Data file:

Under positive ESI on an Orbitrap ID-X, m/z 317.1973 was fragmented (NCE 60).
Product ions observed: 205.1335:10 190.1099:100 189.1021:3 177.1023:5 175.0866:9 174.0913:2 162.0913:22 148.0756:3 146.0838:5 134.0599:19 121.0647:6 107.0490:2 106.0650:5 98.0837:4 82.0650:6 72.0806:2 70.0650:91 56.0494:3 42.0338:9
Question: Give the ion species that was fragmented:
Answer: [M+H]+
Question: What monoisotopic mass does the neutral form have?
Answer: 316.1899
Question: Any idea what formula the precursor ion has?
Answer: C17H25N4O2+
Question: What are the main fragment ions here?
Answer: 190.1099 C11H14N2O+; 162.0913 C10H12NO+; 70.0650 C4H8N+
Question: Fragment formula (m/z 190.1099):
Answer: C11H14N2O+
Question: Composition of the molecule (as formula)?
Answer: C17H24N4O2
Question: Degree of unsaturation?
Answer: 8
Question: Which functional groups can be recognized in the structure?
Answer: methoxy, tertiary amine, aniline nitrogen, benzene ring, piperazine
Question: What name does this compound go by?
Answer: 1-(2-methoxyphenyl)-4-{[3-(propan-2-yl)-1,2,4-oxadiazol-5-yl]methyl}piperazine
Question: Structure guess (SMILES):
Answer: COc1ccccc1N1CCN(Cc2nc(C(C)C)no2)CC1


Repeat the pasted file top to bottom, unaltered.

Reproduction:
Under positive ESI on an Orbitrap ID-X, m/z 317.1973 was fragmented (NCE 60).
Product ions observed: 205.1335:10 190.1099:100 189.1021:3 177.1023:5 175.0866:9 174.0913:2 162.0913:22 148.0756:3 146.0838:5 134.0599:19 121.0647:6 107.0490:2 106.0650:5 98.0837:4 82.0650:6 72.0806:2 70.0650:91 56.0494:3 42.0338:9
Question: Give the ion species that was fragmented:
Answer: [M+H]+
Question: What monoisotopic mass does the neutral form have?
Answer: 316.1899
Question: Any idea what formula the precursor ion has?
Answer: C17H25N4O2+
Question: What are the main fragment ions here?
Answer: 190.1099 C11H14N2O+; 162.0913 C10H12NO+; 70.0650 C4H8N+
Question: Fragment formula (m/z 190.1099):
Answer: C11H14N2O+
Question: Composition of the molecule (as formula)?
Answer: C17H24N4O2
Question: Degree of unsaturation?
Answer: 8
Question: Which functional groups can be recognized in the structure?
Answer: methoxy, tertiary amine, aniline nitrogen, benzene ring, piperazine
Question: What name does this compound go by?
Answer: 1-(2-methoxyphenyl)-4-{[3-(propan-2-yl)-1,2,4-oxadiazol-5-yl]methyl}piperazine
Question: Structure guess (SMILES):
Answer: COc1ccccc1N1CCN(Cc2nc(C(C)C)no2)CC1